Project Clean Uluwatu
Wasting no effort in addressing environmental issues
As a surfing destination Uluwatu, Bali first came to light in 1972 thanks to the iconic surf-flick Morning of the Earth. The discovery of the world-class wave enticed surfers from around the world and Uluwatu was coined a surfing mecca. The developers quickly followed and the next 40 years witnessed an explosion in commercial development to accommodate the growing swell of surfers.
Sadly there was never adequate planning to support the growth and without the right infrastructure, practices or policies in place, Uluwatu faced major environmental issues. In 2011, concerned local residents took steps to address the dire situation but received little cooperation and support and, as a result Project Clean Uluwatu (PCU) was formed.
PCU committee member, and founder of Uluwatu Surf Villas, Tim Russo was involved in the set-up of the project alongside local residents Jon Huberman and Ollie Crowell. Tim says everyone saw the problem and it was becoming unbearable - to the point where action was needed to try and find solutions.
“Having lived in Uluwatu since arriving in Bali, I felt like this was something important that I needed to get involved in. PCU provides structure for ex pats and concerned locals to protect and care for the beach at Uluwatu,” he says.
The first task to tackle was the dry waste. PCU initiated a massive clean up resulting in the removal of 30 tonnes of rubbish - a huge volunteer effort, which took place over several weeks. From there, the team implemented a daily dry waste collection and removal process.
Next step was addressing the liquid waste problem that had arisen due to the absence of proper waste systems installed as warungs (local restaurants) were built. PCU engaged specialist engineers to assess the problem and subsequently built a bioseptic system to treat the water.
“We spent three years in the process of raising money, making progress, raising money, making progress. In the first year we treated about 1.6 million litres of wastewater and today, we treat about two million litres each year. We gauge and track the liquid waste but most importantly, prevent it going into the line up,” Tim says.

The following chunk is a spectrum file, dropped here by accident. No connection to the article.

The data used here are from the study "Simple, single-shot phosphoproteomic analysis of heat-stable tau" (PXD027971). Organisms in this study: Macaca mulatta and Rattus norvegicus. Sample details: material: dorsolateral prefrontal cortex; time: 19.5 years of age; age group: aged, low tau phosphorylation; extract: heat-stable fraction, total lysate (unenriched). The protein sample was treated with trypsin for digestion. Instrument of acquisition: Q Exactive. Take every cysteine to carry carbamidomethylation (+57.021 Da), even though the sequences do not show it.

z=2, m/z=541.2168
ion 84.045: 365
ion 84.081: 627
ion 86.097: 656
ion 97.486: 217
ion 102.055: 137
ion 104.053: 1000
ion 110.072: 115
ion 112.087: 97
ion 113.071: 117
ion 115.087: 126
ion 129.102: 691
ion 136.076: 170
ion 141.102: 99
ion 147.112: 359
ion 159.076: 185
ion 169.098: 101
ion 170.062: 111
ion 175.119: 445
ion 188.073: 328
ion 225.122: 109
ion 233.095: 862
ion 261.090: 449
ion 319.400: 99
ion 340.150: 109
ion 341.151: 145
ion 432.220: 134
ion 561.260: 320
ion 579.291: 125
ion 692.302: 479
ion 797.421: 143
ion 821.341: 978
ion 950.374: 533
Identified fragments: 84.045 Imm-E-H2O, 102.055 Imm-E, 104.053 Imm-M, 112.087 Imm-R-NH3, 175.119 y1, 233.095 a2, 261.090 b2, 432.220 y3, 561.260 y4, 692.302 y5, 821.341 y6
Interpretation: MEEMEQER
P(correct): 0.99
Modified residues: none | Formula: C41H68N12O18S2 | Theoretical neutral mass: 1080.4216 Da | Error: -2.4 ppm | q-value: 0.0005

Two committees comprise the team – the PCU committee and the local Warung committee. They meet every six months, or as needed, to seek approvals or engagement. Tim says dealing with waste issues is not a simple one. He credits the achievements of PCU to the continued and concerted efforts of committee members and volunteers headed up by Project Manager Curtis Lowe.
“People just want it [waste] out of sight, out of mind. We’ve had to work really hard to find solutions that everyone supports. We’re very open and want to share everything we’ve learned. Once the project is complete we plan to set up a template that others can use to replicate what we’ve done. But at the end of the day all the work comes down to individuals.”
PCU’s mission is to create a successful case study that can be replicated in other environmentally troubled surf areas in Indonesia.
“We’ve had a lot of people trying to get us involved in other water projects and while it’s tempting to look at doing this at other beaches we don’t feel we’re done at Uluwatu. There’s going to be a lot of development here so we need to stay focused on protecting Uluwatu, and that’s a big job.”
Tim believes surfers should play a much bigger role in sustainability and in fulfilling their role as global caretakers of the ocean. “A lot of surfers take the ocean for granted. Uluwatu would be in dire straights if it wasn’t cleaned up in the time frame that it was. Surfers need to wake up - no one spends more time in the ocean than surfers, so if we don’t care, who will?”
Tim believes surfers should play a much bigger role in sustainability and in fulfilling their role as global caretakers of the ocean
PCU are solely reliant on donations, fundraising and volunteering to maintain their work. An intern program is also on offer for anyone who’s serious about getting involved. This can encompass anything from planting gardens around the warungs, spray painting trashcans or tackling what Curtis describes as one of the gnarliest jobs in the world; cleaning the grease traps. For more information on how you can support PCU check out their website or jump onto the PCU Facebook page.
Some impressive stats…
- 1,500 cubic meters of trash has been removed since June of 2011
- Three cubic litres of waste water is removed per day
- The waste water produces two cubic meters of organic compost per month
- More than 2 million litres of waste water (that would have gone straight into the ocean) has been removed to date
Surfers Charging for Change Series
This article is the fourth in a series that we are penning, which highlights some of the leaders in sustainable surfing practices and showcases the inspiring efforts of surfers around the globe tackling issues including; the eradication of plastics, clean water, empowerment through education and enabling greater access for surfers with disabilities, just to name a few. Stay tuned for the next instalment...
Posted by: Jaclyn Knight, on December 13, 2015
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